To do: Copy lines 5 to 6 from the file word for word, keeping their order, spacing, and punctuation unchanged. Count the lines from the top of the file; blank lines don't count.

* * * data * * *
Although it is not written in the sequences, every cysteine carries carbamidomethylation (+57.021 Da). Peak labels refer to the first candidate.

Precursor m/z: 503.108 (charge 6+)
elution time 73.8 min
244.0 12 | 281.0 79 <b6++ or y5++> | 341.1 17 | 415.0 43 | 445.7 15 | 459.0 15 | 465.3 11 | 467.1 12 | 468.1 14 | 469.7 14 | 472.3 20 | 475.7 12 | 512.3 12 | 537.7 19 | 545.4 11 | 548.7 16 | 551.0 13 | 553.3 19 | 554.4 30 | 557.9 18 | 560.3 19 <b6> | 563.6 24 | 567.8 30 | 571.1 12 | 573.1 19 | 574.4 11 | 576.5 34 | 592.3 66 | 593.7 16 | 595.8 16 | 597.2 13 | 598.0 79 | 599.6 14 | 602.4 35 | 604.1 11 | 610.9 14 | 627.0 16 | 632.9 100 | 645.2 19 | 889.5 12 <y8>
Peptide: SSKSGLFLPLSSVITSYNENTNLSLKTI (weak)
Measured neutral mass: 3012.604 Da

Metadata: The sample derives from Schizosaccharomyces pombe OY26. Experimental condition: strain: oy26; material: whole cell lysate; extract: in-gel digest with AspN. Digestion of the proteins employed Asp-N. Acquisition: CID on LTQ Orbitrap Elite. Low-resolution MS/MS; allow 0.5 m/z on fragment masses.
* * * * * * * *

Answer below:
Peptide: SSKSGLFLPLSSVITSYNENTNLSLKTI (weak)
Measured neutral mass: 3012.604 Da